Joseph Chamberlain (1836-1914) was a towering personality in an age of political giants. Disraeli, Gladstone, Lord Salisbury, Winston Churchill and Lloyd George all flourished during the span of his career, but he was not outshone by any of them.
Possessed of enormous energy he made a profound mark on Victorian and Edwardian politics; his pugnacious, demagogic style aroused either adulation or hatred, never indifference. But he was a man of abundant contradictions as Denis Judd skilfully illuminates: the wealthy industrialist who espoused Radicalism; the luxury-loving Non-conformist who championed the downtrodden; the architect of organized Liberalism who left Gladstone and split the Liberal Party in 1886; the scornful critic of privilege and peerage who became a vital vote-winner for Lord Salisbury and the Tories; a creator of Unionism who helped to send the Unionist party to the electoral massacre of 1906; the alleged Republican who became the greatest Imperialist of his time.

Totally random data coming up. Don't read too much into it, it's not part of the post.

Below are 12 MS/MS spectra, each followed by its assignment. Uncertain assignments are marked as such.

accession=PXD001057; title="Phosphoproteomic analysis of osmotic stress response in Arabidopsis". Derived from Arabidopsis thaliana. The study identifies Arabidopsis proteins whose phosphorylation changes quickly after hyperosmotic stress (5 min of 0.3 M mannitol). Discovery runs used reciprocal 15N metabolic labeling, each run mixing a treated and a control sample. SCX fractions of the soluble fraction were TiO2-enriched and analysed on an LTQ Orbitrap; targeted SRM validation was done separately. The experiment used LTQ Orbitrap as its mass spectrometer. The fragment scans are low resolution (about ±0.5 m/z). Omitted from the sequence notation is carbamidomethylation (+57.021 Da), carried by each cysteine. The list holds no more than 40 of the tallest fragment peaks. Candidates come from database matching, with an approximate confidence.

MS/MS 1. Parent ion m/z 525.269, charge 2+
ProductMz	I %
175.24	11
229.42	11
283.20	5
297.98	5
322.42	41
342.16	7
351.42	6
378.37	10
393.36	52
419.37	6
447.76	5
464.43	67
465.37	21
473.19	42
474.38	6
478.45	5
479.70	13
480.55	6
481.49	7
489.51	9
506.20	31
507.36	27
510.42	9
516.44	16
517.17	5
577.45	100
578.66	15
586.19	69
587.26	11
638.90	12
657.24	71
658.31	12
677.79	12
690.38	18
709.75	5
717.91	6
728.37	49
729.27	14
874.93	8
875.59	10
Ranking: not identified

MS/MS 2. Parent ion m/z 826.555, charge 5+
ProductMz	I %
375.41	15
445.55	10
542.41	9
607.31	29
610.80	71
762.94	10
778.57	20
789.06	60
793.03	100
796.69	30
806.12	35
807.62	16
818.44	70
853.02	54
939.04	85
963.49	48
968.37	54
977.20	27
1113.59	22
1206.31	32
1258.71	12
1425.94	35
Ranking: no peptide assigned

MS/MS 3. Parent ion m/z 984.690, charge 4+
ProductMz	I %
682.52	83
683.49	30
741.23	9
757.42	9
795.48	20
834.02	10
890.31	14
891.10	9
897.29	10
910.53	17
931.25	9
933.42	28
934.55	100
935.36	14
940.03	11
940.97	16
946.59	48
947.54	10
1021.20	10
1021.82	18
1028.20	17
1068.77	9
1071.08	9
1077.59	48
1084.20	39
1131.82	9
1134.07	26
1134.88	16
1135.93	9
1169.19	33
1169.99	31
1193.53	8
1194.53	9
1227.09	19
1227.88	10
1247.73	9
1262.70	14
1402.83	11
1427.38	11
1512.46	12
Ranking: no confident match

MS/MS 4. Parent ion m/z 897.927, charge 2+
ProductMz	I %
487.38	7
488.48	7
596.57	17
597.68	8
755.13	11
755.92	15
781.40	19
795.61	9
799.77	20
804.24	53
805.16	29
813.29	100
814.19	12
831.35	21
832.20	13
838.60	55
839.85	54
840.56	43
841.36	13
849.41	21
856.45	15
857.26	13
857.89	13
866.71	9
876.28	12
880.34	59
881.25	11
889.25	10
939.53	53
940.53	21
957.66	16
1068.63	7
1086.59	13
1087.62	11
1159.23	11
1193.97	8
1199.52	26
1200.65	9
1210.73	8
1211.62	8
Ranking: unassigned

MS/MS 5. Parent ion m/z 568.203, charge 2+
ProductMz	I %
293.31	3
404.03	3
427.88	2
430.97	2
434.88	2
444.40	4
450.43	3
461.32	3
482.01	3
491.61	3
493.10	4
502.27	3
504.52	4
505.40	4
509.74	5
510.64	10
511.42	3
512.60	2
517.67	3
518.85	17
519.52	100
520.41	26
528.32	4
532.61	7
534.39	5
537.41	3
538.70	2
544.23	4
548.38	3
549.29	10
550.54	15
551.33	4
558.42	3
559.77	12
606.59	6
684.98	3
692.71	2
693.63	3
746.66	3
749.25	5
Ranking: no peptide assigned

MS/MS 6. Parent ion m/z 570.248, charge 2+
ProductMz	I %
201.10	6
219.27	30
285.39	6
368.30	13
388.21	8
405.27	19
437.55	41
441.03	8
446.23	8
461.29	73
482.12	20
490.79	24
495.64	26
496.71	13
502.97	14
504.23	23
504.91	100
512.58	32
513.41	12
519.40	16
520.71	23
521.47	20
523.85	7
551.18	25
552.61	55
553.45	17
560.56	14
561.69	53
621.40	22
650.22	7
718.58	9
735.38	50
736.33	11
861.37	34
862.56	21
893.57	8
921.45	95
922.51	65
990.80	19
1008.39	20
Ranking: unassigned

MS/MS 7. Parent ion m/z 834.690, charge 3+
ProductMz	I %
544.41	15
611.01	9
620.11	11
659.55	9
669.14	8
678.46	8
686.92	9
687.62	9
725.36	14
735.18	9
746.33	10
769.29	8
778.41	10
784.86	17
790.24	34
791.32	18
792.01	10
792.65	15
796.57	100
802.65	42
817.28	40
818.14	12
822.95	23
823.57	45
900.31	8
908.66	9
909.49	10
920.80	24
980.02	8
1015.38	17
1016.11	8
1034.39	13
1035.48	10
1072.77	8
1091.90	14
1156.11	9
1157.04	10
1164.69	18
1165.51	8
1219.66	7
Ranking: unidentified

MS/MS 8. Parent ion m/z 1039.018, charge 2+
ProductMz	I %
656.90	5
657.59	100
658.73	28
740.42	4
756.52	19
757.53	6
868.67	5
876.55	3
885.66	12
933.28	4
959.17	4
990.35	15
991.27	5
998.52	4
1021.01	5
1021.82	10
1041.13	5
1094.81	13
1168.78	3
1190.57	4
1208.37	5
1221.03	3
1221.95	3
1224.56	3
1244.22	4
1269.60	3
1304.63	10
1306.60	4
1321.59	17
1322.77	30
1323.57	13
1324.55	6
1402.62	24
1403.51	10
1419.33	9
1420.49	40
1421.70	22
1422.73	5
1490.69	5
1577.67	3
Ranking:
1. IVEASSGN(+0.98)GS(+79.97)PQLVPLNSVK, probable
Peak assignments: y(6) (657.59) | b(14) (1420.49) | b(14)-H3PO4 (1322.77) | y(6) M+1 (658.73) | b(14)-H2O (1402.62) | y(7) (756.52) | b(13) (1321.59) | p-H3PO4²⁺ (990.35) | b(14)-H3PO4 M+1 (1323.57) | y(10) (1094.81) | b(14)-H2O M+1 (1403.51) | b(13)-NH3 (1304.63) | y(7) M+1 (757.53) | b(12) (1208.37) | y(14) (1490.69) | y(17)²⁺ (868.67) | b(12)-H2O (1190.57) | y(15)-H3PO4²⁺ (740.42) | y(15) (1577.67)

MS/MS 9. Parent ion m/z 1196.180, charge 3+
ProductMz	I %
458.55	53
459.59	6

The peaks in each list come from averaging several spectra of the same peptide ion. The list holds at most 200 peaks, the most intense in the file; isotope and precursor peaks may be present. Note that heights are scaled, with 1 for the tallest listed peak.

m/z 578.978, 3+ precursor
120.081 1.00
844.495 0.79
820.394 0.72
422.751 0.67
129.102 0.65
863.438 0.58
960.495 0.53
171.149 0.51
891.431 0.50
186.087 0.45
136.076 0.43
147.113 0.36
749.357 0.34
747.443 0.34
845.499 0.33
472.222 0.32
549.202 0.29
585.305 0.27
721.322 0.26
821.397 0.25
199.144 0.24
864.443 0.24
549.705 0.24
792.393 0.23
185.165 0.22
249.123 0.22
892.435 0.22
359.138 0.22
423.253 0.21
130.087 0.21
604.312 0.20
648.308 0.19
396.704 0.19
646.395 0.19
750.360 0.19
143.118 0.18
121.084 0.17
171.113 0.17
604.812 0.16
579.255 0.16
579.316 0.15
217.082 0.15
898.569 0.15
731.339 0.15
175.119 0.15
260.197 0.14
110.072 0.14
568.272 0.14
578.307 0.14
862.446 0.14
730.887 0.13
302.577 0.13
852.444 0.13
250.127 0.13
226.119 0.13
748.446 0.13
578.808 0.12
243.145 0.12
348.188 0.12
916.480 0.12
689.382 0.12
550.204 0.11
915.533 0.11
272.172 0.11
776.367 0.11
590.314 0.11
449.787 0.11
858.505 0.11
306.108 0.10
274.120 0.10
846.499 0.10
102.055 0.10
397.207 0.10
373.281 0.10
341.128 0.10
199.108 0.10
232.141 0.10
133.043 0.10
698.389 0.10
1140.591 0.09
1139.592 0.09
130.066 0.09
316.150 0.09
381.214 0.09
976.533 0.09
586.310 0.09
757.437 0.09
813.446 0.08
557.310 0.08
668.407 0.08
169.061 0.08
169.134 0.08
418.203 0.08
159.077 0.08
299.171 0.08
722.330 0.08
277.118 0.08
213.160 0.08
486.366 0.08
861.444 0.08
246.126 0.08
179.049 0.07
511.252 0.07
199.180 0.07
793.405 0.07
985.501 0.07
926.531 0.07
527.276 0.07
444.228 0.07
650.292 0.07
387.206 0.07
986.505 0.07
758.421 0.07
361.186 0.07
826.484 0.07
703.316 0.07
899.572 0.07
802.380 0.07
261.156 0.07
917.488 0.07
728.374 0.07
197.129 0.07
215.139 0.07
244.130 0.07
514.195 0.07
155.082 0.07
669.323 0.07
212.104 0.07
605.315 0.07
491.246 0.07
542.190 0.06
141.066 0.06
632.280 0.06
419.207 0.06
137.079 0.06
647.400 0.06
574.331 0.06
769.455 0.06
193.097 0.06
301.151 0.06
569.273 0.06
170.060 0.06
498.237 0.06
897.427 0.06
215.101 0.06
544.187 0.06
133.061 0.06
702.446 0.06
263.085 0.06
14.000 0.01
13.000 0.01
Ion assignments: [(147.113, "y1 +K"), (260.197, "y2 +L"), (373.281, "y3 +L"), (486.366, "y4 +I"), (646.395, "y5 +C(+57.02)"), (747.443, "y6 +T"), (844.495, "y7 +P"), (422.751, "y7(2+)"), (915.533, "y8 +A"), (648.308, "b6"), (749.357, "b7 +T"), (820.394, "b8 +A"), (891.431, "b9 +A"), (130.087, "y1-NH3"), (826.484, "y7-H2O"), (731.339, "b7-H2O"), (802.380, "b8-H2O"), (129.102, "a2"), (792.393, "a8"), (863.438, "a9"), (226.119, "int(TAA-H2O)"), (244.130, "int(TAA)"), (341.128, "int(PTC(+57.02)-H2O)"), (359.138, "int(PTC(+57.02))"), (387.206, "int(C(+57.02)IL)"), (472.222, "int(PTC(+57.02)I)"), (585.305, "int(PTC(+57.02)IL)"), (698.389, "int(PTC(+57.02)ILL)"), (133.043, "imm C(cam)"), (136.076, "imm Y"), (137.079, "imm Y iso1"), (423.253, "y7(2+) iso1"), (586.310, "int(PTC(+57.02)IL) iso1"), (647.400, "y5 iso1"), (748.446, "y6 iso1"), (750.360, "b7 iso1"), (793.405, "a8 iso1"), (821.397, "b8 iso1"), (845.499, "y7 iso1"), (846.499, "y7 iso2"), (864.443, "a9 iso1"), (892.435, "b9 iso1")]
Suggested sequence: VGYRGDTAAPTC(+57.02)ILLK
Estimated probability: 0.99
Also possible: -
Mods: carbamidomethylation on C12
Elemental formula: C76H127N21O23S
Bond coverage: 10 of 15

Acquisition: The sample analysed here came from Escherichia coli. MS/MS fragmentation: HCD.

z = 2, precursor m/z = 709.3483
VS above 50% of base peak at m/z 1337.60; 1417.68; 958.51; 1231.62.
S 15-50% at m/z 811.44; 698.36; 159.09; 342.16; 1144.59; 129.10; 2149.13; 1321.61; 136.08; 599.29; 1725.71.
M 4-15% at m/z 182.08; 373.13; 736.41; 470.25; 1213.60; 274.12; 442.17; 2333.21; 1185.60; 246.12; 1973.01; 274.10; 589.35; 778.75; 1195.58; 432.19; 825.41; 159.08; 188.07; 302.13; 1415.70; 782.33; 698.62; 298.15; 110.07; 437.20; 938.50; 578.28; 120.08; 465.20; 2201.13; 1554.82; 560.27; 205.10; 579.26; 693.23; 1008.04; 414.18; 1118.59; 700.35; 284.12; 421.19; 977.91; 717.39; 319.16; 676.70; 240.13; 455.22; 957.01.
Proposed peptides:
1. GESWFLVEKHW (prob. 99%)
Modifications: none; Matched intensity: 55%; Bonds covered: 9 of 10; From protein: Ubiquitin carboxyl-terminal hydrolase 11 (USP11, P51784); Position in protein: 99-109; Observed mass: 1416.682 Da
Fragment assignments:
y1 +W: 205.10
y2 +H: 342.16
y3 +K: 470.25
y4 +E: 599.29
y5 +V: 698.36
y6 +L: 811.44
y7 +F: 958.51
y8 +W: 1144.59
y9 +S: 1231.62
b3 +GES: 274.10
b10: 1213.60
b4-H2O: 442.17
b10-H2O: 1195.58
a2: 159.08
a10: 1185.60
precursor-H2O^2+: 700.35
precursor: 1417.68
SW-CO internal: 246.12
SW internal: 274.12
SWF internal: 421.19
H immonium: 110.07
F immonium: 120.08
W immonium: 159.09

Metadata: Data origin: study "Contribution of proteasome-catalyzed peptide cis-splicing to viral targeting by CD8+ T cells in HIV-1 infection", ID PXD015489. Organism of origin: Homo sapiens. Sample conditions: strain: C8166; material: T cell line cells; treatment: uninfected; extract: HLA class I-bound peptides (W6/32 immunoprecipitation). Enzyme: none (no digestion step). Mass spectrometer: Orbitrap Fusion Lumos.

In short, Joseph Chamberlain is one of those fascinating larger-than-life figures about whom the final word can never be written but who need to be frequently reassessed. In this biography, Denis Judd not only provides the best account so far of his extraordinary life but casts new light on such key issues of the time as electoral and social reform, Irish Home Rule, the Boer War and tariff reform.
‘The best short study of Chamberlain that has so far appeared ...‘ Asa Briggs, Guardian
‘An excellent book, readable, clear, cool, scholarly, realistic and based on careful documentary research ... Denis Judd’s first class biography reveals as much of the truth as we are ever likely to get.’ Robert Blake, Sunday Times
‘Denis Judd writes easily and with humour, presenting Chamberlain through the eyes of both his critics and admirers. No significant aspect of Chamberlain’s work or personality is omitted.’ Julian Amery, Sunday Telegraph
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